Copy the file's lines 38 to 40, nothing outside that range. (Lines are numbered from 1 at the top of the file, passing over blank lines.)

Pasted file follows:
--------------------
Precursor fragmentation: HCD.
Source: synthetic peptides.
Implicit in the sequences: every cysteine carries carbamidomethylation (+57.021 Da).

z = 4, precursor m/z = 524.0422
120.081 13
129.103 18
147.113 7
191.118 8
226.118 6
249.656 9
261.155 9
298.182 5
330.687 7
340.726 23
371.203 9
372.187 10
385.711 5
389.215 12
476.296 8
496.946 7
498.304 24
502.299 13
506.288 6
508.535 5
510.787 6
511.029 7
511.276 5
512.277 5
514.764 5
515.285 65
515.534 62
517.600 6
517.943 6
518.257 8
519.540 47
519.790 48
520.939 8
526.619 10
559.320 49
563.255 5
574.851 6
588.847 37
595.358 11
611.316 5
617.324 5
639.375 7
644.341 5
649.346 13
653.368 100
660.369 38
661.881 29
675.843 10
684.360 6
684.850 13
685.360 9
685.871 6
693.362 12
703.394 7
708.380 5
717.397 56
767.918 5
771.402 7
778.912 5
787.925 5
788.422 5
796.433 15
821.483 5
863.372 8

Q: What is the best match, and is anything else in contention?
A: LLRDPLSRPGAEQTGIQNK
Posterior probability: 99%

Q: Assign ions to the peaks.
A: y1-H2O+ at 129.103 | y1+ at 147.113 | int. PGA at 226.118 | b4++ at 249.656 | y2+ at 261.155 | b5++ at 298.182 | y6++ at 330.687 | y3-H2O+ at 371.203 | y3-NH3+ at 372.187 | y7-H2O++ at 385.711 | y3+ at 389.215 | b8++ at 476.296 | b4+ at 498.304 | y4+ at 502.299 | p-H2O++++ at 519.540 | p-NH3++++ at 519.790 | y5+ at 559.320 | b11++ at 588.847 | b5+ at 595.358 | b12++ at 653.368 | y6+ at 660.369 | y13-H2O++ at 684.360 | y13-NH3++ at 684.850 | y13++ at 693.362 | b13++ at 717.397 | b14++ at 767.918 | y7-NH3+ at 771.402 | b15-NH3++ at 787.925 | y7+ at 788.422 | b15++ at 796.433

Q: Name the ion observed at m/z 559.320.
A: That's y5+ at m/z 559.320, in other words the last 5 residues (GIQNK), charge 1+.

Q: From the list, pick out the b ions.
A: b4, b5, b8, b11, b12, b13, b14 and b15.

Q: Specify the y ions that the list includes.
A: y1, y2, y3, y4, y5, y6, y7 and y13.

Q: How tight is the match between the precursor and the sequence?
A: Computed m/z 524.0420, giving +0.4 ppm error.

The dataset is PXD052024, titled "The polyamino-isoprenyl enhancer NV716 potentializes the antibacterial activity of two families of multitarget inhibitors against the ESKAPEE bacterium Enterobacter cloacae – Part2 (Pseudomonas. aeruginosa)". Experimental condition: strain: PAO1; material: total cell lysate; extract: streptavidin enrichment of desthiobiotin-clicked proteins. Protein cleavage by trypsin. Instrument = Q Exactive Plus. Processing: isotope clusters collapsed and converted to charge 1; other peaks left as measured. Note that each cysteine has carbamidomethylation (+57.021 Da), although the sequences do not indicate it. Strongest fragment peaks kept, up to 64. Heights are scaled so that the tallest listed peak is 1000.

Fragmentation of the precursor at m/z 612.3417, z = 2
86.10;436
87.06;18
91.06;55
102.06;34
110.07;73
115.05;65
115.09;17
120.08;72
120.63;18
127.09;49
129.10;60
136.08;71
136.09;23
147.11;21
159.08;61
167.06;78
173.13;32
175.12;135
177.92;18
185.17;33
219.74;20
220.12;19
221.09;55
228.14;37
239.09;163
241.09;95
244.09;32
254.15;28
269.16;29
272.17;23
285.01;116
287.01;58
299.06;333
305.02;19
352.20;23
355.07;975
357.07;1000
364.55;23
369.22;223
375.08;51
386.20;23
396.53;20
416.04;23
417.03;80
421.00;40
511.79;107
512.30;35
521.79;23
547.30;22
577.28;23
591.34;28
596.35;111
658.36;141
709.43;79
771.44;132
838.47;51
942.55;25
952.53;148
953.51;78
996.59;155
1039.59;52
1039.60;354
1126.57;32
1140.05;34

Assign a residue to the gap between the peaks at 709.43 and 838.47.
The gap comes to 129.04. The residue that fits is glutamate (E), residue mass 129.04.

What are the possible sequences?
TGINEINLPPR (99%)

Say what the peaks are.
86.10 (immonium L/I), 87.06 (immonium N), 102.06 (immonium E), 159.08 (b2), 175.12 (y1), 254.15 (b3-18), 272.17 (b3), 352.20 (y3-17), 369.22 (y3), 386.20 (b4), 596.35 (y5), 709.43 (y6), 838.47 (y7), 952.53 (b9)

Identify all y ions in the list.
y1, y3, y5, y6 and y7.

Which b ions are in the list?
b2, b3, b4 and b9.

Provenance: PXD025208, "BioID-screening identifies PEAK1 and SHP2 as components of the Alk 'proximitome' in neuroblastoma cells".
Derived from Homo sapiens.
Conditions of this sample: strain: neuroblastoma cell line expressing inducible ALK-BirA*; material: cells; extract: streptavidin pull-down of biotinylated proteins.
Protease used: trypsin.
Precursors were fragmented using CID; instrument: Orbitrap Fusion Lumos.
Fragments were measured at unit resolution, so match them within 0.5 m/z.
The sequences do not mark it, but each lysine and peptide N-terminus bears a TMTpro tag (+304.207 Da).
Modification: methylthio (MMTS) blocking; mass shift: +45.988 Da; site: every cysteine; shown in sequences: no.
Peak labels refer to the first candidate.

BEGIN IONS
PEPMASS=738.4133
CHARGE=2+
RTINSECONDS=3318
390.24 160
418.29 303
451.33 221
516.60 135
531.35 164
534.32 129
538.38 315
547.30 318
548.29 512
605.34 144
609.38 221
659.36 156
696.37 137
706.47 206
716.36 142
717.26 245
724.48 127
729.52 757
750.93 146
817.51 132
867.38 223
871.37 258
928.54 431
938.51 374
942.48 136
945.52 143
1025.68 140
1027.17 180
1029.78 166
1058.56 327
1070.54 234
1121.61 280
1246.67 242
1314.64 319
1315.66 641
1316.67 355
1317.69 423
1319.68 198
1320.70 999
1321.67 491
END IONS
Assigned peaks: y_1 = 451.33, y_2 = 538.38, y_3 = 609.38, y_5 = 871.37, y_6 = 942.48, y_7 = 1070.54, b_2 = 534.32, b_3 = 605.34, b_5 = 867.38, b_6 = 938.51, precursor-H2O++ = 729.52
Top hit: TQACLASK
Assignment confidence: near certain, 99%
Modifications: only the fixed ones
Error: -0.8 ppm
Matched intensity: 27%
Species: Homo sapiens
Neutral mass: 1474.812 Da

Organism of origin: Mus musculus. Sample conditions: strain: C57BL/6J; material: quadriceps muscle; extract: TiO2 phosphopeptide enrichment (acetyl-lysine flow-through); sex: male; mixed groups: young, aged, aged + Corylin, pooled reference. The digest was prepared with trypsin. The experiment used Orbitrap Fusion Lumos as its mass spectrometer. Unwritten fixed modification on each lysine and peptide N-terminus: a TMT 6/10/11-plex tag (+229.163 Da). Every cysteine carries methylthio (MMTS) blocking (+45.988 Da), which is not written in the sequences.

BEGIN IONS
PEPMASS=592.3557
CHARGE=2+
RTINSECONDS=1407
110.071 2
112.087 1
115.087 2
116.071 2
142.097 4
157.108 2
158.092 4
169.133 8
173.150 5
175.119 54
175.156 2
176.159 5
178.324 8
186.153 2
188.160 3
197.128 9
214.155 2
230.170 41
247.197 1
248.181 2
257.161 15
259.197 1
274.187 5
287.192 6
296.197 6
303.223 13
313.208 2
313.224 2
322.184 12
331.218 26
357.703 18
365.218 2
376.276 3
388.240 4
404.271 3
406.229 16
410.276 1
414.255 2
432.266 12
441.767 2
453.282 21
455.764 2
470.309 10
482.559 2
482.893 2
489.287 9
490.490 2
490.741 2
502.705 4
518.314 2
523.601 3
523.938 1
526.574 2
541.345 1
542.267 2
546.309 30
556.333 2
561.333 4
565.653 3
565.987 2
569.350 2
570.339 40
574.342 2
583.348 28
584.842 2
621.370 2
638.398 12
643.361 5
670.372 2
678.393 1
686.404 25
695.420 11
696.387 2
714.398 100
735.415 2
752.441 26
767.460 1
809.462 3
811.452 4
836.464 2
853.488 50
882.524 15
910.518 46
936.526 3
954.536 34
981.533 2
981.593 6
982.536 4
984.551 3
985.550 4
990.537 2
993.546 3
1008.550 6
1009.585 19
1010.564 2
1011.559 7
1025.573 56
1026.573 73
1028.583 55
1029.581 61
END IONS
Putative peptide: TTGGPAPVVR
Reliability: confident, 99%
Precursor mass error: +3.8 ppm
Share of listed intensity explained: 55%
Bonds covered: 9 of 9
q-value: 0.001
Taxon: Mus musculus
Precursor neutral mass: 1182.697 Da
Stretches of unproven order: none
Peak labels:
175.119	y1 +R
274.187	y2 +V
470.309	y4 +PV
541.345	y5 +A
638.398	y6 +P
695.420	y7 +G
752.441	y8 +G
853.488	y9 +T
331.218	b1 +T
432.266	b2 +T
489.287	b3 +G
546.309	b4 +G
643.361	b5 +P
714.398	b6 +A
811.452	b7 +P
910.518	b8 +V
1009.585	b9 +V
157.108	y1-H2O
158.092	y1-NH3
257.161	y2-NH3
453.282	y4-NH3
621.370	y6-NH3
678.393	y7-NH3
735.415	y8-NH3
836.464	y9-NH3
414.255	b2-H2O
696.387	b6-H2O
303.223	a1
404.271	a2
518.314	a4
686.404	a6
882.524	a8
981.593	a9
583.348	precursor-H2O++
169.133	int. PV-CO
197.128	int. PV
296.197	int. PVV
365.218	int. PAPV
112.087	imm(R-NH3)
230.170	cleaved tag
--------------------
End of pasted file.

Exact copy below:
526.619 10
559.320 49
563.255 5